You gotta love a case where each party can claim victory!
The US Court of Appeals for the DC Circuit found that the CFPB’s structure was constitutionally valid even though the President could only fire the director for cause rather than “at will.” So, consumer advocates can be pleased that the agency is continuing in existence, and the director is theoretically independent. However, they are now stuck with a Trump appointee (when he gets around to it) that will carry over into the next presidential term. Meanwhile, Mulvaney (interim director) is busy dismantling rules and procedures. Even the tagline for the CFPB press releases has been changed to add the fact that the CFPB helps “markets work by regularly identifying and addressing outdated, unnecessary, or unduly burdensome regulations….”
PHH has to be pleased that the appellate court upheld part of the prior decision, which concluded that CFPB director Cordray’s decision-making violated due process. The case involved a potential violation of the anti-kickback provisions of RESPA. Cordray retroactively repealed HUD rulings—without going through the Administrative Procedures Act. Plus, he basically nixed the idea of a statute of limitations for the alleged violation. The original opinion on this point is a great primer on US Supreme Court decisions on overreach and violation of due process by agencies. So, industry wins big on this issue.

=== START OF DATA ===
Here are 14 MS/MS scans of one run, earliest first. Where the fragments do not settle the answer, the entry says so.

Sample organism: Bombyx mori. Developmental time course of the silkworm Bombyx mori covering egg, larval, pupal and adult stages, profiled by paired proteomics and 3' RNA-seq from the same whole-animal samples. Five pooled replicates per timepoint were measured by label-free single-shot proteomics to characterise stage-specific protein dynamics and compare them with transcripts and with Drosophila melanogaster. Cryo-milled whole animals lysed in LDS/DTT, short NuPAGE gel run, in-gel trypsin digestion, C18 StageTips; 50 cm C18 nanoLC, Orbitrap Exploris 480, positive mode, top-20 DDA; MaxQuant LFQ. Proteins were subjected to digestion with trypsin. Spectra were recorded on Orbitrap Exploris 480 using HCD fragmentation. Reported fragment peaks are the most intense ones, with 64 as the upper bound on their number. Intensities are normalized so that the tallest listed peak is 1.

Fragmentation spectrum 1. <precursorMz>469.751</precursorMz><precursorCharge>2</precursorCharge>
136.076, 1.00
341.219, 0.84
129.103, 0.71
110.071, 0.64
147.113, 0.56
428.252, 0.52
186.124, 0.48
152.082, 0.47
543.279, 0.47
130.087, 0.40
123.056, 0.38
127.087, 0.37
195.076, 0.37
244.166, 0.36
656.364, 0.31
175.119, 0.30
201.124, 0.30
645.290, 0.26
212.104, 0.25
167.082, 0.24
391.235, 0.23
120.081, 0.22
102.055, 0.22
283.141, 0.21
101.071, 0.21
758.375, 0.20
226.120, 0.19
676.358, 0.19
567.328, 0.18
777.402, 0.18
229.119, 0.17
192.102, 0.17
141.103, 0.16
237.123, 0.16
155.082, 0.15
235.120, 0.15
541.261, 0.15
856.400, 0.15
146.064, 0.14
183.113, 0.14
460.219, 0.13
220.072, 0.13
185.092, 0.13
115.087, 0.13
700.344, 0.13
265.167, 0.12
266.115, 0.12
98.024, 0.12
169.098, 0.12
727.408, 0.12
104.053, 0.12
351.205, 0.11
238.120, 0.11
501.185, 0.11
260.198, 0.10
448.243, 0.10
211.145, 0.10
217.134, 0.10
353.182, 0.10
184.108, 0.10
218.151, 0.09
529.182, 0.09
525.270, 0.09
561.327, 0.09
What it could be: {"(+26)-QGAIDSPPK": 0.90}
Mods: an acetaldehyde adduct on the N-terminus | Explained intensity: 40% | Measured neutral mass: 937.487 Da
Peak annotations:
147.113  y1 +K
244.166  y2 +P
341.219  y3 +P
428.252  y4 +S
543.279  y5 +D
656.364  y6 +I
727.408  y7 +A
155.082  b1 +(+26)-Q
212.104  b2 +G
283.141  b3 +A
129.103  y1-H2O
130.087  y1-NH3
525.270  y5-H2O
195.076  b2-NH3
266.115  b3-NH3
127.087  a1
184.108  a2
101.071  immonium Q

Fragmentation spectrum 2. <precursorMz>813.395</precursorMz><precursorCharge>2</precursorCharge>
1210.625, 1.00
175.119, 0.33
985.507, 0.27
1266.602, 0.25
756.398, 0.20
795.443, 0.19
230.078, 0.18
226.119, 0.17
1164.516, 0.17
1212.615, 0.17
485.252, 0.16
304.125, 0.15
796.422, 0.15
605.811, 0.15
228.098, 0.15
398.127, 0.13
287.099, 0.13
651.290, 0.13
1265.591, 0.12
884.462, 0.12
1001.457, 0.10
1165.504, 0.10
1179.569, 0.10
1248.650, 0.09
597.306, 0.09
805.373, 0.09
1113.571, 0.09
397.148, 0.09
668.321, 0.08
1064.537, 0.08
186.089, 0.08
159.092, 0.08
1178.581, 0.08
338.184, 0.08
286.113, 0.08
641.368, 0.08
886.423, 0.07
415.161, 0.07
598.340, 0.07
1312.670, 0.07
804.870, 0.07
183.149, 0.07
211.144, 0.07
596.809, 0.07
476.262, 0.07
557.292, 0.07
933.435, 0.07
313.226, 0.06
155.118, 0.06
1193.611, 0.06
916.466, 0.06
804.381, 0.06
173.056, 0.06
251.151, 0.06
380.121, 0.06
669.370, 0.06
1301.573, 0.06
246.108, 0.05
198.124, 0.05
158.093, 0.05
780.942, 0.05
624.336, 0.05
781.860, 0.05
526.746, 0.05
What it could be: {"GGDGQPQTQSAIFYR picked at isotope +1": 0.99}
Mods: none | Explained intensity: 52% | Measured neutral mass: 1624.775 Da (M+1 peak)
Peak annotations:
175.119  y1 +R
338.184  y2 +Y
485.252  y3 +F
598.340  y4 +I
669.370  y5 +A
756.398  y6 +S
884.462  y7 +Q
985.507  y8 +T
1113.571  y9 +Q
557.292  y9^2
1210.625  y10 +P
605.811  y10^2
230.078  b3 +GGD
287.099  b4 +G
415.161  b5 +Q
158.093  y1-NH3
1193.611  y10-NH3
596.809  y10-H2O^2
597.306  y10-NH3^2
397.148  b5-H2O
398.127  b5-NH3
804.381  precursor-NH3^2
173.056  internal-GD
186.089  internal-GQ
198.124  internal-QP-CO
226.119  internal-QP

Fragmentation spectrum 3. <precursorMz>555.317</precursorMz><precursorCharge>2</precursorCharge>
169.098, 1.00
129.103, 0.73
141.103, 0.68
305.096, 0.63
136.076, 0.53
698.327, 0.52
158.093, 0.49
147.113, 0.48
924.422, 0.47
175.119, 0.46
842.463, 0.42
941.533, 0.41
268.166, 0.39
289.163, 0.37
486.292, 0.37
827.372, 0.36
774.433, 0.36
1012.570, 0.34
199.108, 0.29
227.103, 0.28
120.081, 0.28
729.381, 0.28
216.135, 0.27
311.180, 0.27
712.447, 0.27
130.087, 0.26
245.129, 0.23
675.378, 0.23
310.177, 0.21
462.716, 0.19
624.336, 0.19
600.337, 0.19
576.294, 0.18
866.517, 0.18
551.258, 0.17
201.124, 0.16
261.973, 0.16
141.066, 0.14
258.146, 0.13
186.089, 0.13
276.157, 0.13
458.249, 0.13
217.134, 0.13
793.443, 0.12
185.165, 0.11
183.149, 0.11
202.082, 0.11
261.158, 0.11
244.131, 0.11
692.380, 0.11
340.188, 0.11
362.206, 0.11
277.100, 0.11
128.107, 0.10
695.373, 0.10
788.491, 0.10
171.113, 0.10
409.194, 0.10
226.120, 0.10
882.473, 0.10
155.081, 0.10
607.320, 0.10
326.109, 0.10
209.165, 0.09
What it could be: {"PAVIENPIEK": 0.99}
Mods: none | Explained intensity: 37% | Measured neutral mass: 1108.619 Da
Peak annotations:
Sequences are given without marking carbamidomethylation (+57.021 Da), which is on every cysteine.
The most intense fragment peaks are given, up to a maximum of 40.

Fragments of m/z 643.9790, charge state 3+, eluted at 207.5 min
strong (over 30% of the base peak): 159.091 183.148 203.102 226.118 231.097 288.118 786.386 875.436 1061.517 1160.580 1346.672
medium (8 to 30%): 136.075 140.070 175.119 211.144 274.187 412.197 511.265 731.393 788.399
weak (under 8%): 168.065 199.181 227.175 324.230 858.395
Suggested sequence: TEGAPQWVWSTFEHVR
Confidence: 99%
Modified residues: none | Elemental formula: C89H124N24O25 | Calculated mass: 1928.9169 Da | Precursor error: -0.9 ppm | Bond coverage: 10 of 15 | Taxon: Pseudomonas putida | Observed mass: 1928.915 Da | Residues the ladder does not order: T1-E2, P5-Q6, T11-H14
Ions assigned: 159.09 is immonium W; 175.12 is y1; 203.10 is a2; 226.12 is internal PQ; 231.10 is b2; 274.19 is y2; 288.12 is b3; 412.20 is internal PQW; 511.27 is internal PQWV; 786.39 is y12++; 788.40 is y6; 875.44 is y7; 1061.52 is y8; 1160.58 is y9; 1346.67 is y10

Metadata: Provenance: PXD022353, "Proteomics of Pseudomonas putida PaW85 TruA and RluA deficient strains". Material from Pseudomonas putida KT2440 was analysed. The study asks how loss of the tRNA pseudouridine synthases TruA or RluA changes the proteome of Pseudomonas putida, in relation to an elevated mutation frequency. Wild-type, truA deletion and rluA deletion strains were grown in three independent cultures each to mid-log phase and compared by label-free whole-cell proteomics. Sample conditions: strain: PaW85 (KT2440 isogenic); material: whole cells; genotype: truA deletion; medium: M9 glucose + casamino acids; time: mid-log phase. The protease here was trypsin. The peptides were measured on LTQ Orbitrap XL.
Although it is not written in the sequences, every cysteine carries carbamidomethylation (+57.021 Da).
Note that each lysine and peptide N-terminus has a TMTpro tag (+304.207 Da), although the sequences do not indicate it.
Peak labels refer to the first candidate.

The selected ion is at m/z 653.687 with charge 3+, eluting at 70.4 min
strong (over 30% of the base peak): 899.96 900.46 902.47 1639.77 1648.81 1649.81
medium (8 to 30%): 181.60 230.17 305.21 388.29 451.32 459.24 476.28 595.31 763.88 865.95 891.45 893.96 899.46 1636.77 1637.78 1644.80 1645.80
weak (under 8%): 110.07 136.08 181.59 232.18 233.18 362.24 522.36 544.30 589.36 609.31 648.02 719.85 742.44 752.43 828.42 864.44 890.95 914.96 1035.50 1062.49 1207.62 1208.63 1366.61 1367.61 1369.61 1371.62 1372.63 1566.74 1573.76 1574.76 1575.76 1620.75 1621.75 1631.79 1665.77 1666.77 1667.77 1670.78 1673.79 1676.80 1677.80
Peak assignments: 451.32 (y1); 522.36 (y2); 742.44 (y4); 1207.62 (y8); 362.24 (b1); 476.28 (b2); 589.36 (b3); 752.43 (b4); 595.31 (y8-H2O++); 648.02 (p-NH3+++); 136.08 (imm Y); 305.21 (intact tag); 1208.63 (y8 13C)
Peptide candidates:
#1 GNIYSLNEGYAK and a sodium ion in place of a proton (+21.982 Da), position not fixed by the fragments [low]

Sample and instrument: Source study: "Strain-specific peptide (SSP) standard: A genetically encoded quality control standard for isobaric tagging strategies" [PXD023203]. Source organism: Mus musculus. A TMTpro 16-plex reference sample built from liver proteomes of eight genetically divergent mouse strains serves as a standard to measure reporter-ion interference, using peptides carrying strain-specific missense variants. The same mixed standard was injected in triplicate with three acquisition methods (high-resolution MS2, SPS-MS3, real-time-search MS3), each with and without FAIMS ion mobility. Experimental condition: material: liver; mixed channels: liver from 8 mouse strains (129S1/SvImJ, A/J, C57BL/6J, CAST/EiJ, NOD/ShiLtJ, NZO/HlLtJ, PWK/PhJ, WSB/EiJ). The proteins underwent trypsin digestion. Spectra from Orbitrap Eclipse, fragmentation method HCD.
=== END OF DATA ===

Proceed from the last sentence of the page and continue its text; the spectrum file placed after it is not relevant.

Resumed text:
Now, it will be intriguing to see whether this latter issue (violation of due process) can translate into an effective defense in other cases where regulators “write” rules through the examination and enforcement process!
Kennedy Sutherland LLP